Ah, Türkiye in early summer! Clean, prosperous country of fields, plantations and wind farms. Assorted castles, forts and ancient ruins popping up in random places. Spur-thighed tortoises, wild rabbits, storks and birds roaming the countryside. Ear-tipped cats and Anatolian shepherd dogs snoozing in the sun. Smiling, friendly faces asking "Where you from?" Cheeky dondurma sellers and handsome winking young men. What made me wait so long to come here?
We arrived in Turkiye at 7.38 a.m on Saturday, 24.5.2014 and immediately proceeded with a city tour of Istanbul's best-known historical sites. The sights are breathtaking, the historical monuments awesome, the people friendly and helpful and the food delicious. We returned to Istanbul on 1.6.2014, on the final day of our tour, for the Bosphorus River Cruise and to see the Sultanahmet Mosque (i.e. Blue Mosque) and the Grand Bazaar.
The Fountain of Sultan Ahmet III, built in 1728 in the rococo style in the cobbled square just outside the Imperial Gate of Topkapi Palace.
The Imperial Gate of Topkapi Palace. This used to be the court of the Ottoman Empire. Mehmet the Conquerer built the first stage of the palace shortly after the Conquest in 1453 and lived there until his death in 1481. Subsequent sultans lived in this palace until the 19th century, after which they moved to European-style palaces built on the shores of the Bosphorus River.
One of the many community dogs in Turkey. They dogs are tame and friendly as they have not faced abuse before. Most of them have ear tags to identify them as vaccinated/disease-free/neutered dogs.
A beautiful fountain within the Palace grounds.
A nazar boncuğu (eye-shaped amulet believed to render protection against the evil eye) watches over some flowers in the Topkapi Palace grounds.
Restored Ottoman houses, now mostly converted into restaurants, hotels and cafes, lining the cobbled street leading from Topkapi Palace to the Aya Sofya Museum.
The Aya Sofya was commissioned by the Byzantine emperor Justinian and consecrated as a church in 537. In 1453, it was converted into a mosque by Mehmet the Conqueror. It was declared a museum by Ataturk in 1935 and continues to stand out for its religious, historical and aesthetic importance.
While we were waiting to enter, gaggles of friendly, curious Turkish schoolchildren decided to practice their English with us. "Hello! How are you? Where you come from? You like my country Turkey? I wish you have nice day!" It was positively darling. School uniforms are not compulsory in Turkish public schools, and parents get to decide whether they wish their children to wear uniforms or not. English is taught in schools as a second language.
A mosaic of Christ the Pantocrator. The emperor Leo VI the Wise bows down before Christ. In the medallions are Archangel Gabriel (left) and Mary (right).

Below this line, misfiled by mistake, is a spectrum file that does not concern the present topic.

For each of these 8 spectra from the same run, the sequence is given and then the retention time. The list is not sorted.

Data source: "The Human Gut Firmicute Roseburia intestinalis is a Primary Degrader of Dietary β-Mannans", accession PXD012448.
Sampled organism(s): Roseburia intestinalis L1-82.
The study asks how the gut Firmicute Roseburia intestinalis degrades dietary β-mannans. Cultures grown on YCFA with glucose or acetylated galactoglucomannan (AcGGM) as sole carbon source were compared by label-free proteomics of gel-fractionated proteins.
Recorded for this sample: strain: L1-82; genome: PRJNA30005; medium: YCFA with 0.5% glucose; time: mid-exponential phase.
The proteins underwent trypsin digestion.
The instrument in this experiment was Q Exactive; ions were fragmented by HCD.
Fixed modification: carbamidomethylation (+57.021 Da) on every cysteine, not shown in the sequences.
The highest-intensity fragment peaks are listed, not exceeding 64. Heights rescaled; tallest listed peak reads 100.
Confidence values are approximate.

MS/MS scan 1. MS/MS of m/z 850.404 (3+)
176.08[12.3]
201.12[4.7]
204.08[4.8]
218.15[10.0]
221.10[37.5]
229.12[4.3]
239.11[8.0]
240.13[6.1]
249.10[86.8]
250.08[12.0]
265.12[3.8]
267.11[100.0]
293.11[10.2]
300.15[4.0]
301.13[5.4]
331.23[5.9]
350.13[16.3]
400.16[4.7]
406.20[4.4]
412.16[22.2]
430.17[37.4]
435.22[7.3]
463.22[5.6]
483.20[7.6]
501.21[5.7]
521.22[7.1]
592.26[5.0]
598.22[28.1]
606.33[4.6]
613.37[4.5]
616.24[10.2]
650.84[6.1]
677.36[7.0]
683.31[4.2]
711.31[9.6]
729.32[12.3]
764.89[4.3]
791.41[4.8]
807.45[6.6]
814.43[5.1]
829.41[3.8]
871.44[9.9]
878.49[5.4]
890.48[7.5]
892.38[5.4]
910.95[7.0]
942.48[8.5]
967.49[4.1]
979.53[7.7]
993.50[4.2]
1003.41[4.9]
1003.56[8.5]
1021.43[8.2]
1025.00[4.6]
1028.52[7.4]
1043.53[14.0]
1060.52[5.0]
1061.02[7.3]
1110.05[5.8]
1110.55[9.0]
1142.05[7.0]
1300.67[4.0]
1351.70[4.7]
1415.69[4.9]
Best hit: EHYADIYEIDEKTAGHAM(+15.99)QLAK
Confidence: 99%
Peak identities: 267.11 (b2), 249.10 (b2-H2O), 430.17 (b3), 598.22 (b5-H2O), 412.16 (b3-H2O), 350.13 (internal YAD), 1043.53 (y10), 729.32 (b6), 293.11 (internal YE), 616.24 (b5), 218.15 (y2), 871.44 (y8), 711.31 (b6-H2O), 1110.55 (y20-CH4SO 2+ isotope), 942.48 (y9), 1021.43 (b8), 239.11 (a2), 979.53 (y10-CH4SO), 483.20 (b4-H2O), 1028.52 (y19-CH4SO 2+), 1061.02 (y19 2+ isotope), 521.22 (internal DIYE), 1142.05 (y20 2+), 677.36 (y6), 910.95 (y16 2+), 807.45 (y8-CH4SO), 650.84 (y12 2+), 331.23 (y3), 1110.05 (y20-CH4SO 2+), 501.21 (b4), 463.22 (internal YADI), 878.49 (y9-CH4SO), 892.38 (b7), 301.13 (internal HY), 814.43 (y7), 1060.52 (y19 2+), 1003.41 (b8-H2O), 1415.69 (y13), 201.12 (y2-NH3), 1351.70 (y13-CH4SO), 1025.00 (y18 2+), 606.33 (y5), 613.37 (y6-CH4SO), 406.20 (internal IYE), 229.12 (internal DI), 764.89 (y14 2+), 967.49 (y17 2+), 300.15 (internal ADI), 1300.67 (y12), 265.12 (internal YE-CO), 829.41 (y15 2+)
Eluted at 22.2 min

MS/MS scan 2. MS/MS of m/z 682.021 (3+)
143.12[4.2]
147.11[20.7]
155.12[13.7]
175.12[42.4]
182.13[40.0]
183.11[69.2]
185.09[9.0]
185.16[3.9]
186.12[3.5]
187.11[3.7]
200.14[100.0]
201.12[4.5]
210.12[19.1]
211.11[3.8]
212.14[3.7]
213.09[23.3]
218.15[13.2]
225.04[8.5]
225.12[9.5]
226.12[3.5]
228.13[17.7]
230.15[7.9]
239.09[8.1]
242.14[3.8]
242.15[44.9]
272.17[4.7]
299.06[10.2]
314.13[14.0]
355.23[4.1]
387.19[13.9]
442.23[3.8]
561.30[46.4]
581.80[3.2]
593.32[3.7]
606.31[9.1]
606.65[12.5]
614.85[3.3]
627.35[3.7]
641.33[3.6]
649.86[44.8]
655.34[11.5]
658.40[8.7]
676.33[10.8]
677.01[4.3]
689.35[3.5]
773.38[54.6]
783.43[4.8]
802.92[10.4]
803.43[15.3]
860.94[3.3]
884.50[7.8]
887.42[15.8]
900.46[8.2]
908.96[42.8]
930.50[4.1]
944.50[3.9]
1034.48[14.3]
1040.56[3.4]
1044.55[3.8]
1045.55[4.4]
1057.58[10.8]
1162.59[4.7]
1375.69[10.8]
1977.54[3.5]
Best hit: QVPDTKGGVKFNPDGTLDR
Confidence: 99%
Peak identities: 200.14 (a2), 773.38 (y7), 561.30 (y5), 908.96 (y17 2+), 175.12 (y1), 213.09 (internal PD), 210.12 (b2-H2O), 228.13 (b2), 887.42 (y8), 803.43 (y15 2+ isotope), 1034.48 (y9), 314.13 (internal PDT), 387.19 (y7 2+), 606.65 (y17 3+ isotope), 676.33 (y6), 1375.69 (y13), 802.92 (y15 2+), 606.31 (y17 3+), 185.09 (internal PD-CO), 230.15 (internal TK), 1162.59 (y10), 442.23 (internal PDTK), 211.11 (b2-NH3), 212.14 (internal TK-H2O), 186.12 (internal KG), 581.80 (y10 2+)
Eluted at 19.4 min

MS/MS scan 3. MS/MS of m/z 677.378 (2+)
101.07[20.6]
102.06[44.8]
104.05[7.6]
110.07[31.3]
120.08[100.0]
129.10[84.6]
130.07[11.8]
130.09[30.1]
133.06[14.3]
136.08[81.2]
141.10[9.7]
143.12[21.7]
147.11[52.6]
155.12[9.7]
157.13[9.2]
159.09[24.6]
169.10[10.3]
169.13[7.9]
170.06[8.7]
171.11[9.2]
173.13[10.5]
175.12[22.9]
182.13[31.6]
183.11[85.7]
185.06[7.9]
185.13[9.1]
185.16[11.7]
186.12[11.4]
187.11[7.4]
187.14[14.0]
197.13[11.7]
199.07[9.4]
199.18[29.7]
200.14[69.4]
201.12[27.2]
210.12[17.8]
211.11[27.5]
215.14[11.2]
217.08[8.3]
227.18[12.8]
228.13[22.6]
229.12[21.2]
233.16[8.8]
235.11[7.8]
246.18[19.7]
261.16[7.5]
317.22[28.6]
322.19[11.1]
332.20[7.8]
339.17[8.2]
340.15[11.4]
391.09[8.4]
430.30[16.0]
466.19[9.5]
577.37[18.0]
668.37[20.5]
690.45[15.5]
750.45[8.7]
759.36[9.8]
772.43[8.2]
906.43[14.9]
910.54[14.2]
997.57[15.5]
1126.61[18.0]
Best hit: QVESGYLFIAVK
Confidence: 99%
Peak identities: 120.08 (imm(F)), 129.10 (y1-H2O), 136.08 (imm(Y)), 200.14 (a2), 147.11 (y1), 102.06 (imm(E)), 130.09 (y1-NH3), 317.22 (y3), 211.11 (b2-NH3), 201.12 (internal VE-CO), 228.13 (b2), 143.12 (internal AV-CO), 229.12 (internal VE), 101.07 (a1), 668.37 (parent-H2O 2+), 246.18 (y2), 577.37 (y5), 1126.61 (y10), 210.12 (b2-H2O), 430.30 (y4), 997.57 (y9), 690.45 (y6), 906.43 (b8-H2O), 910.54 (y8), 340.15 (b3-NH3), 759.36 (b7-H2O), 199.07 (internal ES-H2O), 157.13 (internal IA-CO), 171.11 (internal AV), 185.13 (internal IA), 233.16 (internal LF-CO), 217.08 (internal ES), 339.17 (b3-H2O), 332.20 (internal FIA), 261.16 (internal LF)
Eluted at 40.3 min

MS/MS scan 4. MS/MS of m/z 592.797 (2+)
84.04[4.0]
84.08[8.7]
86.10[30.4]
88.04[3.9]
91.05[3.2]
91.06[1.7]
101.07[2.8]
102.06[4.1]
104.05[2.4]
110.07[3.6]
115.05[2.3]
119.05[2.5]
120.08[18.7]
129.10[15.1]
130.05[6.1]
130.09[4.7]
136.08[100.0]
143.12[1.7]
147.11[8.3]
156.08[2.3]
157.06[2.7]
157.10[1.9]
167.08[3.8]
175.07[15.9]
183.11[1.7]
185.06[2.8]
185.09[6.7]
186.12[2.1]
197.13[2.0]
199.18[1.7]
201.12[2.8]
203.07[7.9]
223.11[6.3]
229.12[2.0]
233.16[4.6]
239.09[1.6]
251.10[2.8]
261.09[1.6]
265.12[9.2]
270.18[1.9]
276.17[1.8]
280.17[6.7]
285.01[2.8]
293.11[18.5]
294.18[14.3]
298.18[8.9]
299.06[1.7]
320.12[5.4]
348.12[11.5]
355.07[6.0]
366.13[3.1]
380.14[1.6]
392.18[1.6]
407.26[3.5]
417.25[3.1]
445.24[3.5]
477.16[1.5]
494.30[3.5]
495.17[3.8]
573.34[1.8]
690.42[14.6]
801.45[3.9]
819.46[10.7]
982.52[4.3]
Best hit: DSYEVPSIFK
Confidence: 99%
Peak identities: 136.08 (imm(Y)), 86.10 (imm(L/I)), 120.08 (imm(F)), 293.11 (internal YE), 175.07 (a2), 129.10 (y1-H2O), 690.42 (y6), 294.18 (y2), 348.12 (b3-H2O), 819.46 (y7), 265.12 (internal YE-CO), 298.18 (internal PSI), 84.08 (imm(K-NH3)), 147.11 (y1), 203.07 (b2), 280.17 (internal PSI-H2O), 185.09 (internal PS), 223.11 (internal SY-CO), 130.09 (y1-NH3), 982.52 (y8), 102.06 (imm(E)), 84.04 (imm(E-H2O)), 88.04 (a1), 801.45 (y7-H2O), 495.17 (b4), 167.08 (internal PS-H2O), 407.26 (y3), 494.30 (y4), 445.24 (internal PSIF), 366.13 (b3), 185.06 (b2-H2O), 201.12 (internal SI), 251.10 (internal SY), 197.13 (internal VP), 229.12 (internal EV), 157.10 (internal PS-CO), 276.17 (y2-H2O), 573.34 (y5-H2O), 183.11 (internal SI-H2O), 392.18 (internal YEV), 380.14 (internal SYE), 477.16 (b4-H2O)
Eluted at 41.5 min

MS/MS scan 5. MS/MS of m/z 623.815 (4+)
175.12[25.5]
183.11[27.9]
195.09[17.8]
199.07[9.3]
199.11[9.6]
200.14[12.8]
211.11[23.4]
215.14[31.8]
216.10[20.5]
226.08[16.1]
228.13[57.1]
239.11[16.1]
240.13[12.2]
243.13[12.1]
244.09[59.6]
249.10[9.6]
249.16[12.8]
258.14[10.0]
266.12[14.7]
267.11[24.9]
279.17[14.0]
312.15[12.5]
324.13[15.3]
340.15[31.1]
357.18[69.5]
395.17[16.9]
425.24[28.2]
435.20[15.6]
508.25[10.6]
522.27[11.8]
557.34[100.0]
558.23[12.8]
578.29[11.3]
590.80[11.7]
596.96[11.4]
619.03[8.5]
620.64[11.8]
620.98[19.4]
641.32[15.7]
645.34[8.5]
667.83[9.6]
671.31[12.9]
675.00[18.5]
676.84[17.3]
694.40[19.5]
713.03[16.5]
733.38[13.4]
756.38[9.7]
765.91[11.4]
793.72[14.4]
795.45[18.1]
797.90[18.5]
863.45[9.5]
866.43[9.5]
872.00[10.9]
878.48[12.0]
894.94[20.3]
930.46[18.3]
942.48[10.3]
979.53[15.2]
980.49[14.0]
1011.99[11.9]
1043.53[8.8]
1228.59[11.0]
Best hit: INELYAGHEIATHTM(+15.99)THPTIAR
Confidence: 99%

Ottoman medallions from the time the Aya Sofya was a mosque continue to grace the walls. The medallions are inscribed with gilt Arabic letters giving the names of Allah, Prophet Muhammad and the caliphs.
A little cart selling simit, crunchy Turkish bread shaped into rings and covered with sesame seeds, outside the Aya Sofya. Turkish street food is awesome, and vegan snacks and fruits are so easily available!
Kaiser Wilhelm's Fountain, at the northern end of the Hippodrome. This fountain was a gift to the sultan and the people of Istanbul as a gesture of friendship from the German emperor when the latter paid a state visit to Sultan Abdul Hamit II in 1901.
Taksim Square -- I stand with you, my Turkish brothers and sisters!
The Dolmabahçe Palace, built in the neoclassical / baroque style, as seen from the Bosphorus River.
Çırağan Palace, a former Ottoman palace, now part of the Kempinski chain of hotels.
The Ortaköy Mosque, as seen from the Bosphorus River.
Going under the Bosphorus Bridge.
Queuing up to enter the Sultanahmet Mosque, also known as the Blue Mosque because of the blue tiles lining and decorating its interior.
The beautiful interior of the Sultanahmet Mosque.
Sultanahmet Mosque seen from a particular spot along the Hippodrome.
The Aya Sofya seen from a particular spot along the Hippodrome.
The Grand Bazaar is something every single woman would have to experience alone for herself. In the space of 1.5 hours, I received 3 invitations for coffee, 3 invitations to dinner, 1 invitation to watch someone's football team play football and one jocose marriage proposal.
There was nothing sleazy about it, though. Turkish men are handsome and charming. Combine this with traditional Middle Eastern hospitality and you get a killer combination.
Stained glass lamps for sale at the Grand Bazaar.
Spices, tea and sweets at the Grand Bazaar.
Painted tableware at the Grand Bazaar.